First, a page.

A recent High Court decision, TLT and others v Secretary of State for the Home Office  EWHC 2217 (QB) (“TLT v SoS”), paves the way for the greater recognition of distress in cases of data breaches and the misuse of private information. The victims of a data breach, in this case asylum seekers, successfully sought compensation for the shock and distress caused to them by the accidental publication of their personal data.
The Home Office publishes quarterly statistics about the family returns process for asylum seekers in the UK, including the means by which children who have no right to remain in the UK are returned to their country of origin. On 15 October 2013, the Home Office, in addition to uploading anonymised statistics onto the government website, erroneously included the details of nearly 1,600 people involved in the family returns process, as well as those of their family members.
The error was discovered almost two weeks later, and the Home Office immediately removed the webpage. By that time, however, the document had been accessed by 22 different IP addresses in the UK and one IP address in Somalia, and was also uploaded to a U.S. document-sharing website (before later being removed).
Six of the affected individuals brought a successful claim for the misuse of private information and breaches of the Data Protection Act.
When considering how to assess quantum, the Court referred to cases involving awards made for psychiatric and psychological injury, avoiding the case law pertaining to deliberate data breaches. Two of the applicants, for whom the effects of the data breach were deemed to be most serious, were awarded £12,500 each – an award “not out of kilter with awards for moderate psychiatric and psychological damage.” The other applicants received awards ranging from £6,000 to £2,500 that likewise recognised the anxiety and shock caused by the breach.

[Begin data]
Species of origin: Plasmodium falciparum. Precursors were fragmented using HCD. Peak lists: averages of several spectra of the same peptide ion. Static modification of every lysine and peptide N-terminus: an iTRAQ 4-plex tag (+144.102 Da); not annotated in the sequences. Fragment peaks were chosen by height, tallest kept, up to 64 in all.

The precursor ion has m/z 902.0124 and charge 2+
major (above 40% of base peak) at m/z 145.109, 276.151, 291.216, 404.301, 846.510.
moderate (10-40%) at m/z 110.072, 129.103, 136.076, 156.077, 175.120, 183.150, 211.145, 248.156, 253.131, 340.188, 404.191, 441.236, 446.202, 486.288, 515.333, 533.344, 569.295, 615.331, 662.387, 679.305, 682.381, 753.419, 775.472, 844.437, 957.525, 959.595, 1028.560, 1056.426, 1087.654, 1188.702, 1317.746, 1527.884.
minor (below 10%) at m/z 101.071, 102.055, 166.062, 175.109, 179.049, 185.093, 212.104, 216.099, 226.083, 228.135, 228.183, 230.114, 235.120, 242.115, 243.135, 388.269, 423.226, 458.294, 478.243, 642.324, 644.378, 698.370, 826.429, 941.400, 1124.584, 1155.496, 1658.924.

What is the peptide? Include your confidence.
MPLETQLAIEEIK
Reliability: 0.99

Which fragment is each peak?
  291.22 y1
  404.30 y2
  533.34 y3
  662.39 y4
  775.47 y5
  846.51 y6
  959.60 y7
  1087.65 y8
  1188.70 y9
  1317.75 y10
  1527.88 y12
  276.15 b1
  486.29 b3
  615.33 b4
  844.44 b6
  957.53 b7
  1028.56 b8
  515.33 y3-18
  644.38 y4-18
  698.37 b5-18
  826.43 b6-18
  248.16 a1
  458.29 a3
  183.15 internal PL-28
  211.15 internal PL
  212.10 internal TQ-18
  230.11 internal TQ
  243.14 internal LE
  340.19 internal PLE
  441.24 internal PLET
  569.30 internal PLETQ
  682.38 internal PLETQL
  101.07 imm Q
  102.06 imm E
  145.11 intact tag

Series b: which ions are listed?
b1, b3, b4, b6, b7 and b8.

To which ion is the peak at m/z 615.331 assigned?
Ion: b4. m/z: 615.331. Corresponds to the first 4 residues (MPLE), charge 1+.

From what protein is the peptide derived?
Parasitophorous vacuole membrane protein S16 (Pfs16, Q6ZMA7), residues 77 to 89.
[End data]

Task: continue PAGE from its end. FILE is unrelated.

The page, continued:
This case is notable in that, while there is a threshold for distress which must be reached before compensation can be awarded, courts may take into account awards made in personal injury cases involving psychiatric and psychological injuries. Additionally, consideration as to the strengths and weaknesses of the evidence supporting distress cases are of the utmost importance. Thus, data controllers should take note of the large financial implications that could arise out of ‘distress only’ data breach claims.